This topic has come up a few times but I am still confused about exactly what to buy. The Simmons is recommended alot, and I have an Amazon account so I'm ready to put that in my shopping cart. It supposedly comes with rings but some guys complain the included rings put the scope up too high. And the Ruger I have has no mount, just the four little screws on the top. Can somebody give me a heads up on what mount and rings I should buy to mount the Simmons and if Amazon.com has them or not? Thanks for any help coming my way... Bill
  11. Qwertyportne

    What happened to Survival?

    Nor me either. And you and the others have suggested many ways to get out of that loop. I've survived two fires and several earthquakes that required us to get through more than a week without running water or electricity. We were prepared only in the sense that we had lots of food and water stored in my shop in nitrogen-packed cans. We could stay put for a very long time, but we had a truck/camper as a mobile BOB in case we had to evacuate to our BOL. We were fortunate not to have to deal with gangs roaming the neighborhood with an attitude and an appetite for violence or theft. Mostly because we lived in the country, not the city. Didn't call them zombies then. Until the Internet became what it is today, with forums and other information, what I "knew" came mostly from books like Alas Babylon, Earth Abides and Lucifer's Hammer. All of those novels focused on the growth of small groups working together to make life as close to the way it was before SHTF. Even later novels like Lights Out seem to focus on that goal. So WSHTF, I'm thinking my best chances of survival would be to hook up with people who like the life we have in America and who are able and willing to work together to get it back on its feet again. We live like kings and queens compared to a large percentage of the rest of the world. I have a garden, but still need to get to a grocery store every week. My "hard" list contains food, water, supplies, ammo and so forth. But I have a "soft" list too, and it starts with things like a shower every night, a hot meal and a warm bed, and moves up to "higher" things like friends I can depend on, someone to love and be loved by and the goal of contributing to the restoration of this country. Or as close to TWAWKI before disaster struck. The goal of short-circuiting TEOTWAWKI would also be on my "soft" list, but to tell the truth, I have very few clear ideas of how to go about that. And if I did, I'm not sure I'd feel any less impotent than I do now in the face of so many things on so many levels going to hell in a hand basket. Or so it seems to me. Interesting thread and very in informative too. Thanks everyone... --Bill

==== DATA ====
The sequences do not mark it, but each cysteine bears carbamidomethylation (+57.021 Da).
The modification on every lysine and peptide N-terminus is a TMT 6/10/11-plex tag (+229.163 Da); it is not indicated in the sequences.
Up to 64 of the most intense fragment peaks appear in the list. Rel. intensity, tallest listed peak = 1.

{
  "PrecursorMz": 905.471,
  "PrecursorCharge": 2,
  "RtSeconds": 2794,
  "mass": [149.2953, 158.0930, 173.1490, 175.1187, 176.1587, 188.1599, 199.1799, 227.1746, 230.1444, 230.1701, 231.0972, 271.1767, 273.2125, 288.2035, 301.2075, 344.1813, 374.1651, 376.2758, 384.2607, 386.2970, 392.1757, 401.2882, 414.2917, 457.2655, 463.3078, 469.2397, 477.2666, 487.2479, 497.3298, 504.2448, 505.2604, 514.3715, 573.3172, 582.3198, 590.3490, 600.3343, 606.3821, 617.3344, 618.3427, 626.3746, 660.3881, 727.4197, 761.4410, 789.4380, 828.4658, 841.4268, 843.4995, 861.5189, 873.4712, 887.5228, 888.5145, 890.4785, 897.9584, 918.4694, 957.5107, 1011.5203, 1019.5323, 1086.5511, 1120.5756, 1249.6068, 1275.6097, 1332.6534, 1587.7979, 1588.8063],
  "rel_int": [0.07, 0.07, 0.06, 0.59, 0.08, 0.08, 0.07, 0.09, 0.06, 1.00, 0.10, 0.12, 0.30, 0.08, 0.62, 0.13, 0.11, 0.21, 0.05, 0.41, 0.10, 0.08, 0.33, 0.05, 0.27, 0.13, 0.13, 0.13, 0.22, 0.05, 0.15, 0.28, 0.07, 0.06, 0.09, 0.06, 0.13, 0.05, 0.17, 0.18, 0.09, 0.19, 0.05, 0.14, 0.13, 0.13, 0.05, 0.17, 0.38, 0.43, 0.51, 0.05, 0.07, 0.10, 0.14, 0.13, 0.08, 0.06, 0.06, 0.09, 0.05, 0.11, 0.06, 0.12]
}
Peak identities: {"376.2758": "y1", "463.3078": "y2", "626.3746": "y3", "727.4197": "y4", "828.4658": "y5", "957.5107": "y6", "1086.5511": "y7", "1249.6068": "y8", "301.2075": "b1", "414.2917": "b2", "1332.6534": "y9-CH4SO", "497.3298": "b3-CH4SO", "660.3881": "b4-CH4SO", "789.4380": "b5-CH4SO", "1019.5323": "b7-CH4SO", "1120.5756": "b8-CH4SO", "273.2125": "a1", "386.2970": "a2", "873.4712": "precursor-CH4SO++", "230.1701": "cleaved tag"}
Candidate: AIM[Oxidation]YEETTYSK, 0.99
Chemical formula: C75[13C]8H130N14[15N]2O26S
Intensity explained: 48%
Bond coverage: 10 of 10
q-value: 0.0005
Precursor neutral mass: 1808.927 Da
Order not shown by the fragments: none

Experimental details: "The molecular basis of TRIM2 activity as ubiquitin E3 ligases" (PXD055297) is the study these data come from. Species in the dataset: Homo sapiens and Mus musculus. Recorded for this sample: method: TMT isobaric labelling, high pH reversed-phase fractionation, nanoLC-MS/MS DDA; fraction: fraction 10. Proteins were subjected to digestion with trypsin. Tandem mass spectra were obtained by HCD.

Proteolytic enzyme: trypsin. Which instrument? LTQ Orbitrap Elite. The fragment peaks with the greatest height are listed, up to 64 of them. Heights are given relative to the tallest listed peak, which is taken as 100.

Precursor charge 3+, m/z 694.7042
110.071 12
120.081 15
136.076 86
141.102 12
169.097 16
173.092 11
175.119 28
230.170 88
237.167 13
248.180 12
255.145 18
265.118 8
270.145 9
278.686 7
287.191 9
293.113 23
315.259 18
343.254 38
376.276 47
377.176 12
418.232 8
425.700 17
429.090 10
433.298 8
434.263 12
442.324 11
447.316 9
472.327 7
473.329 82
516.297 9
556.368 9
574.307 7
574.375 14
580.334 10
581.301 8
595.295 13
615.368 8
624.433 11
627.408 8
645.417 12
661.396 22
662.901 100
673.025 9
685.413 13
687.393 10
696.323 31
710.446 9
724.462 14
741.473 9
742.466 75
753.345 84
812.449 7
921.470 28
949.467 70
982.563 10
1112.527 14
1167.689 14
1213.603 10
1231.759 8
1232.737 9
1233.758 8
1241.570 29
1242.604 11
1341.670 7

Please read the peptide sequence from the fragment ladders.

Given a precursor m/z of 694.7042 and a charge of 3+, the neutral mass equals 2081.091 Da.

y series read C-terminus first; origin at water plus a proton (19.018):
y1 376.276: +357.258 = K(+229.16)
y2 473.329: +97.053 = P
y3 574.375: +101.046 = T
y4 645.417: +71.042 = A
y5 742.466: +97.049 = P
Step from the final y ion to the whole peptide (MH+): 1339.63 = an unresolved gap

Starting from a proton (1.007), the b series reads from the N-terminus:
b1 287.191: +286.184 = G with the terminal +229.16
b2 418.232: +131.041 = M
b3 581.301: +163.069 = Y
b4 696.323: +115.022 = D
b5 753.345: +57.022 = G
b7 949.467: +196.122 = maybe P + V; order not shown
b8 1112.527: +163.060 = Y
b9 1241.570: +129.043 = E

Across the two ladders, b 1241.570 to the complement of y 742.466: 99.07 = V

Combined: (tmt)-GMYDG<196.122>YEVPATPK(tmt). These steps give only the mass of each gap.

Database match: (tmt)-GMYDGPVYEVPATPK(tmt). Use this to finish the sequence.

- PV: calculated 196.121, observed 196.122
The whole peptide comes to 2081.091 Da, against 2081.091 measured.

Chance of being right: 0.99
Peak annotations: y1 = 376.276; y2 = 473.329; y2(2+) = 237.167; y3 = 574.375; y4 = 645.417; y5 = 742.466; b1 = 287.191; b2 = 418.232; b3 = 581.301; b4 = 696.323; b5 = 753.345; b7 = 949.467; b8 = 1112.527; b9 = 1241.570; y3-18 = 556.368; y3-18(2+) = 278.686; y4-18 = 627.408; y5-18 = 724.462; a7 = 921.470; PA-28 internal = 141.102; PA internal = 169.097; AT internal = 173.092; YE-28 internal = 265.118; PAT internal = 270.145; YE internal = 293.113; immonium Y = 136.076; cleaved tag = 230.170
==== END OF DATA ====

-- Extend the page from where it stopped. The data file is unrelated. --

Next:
12. Qwertyportne

    If SHTF

    Really appreciate the comments about treating pets with respect. They might not be able to say it or even think it like we humans do, but you gotta know they want to survive too. My dogs are all gone now, but I still have 3 of my original cats, and for many reasons I consider them better friends than most of the people I know. Hey, they are "people" as far as I am concerned, or at the very least they have what I call personhood. Thanks for the insights, everyone... --Bill
  13. Qwertyportne

    Questions, answers, and other things

    For financial reasons, my wife and I gave up our cell phones. The possibility that the cell phone system would be down in even local emergencies made us buy two ways in case we are separated when SHTF. The range is supposedly 25 miles but our experience is more like 4 miles unless we are both standing on a mountain top. They are GMRS/FRS radios with 22 channels and I set up both to operate on that CTCSS thing so we could talk even if other people are using our channel. That has happened a few times and we were surprised how well it works. But I'm wondering what things would be like in an emergency when hundreds or even thousands of people were flapping their lips at one another while we are trying to get in tuch. We have an agreed upon bug out place, but I anticipate lots of reasosn why I would like to hear her voice, and versa vice, if SHTF and we are not together. Anyone know what two way traffic is like in an emergency? Even with the CTCSS mode enabled? Thanks for the forum Capt Bart!
  14. Qwertyportne

    Emergency communication

    Could you be a bit more specific about some of the terms you used? I've never heard of the phrase UPS or Skype. Thanks, Bill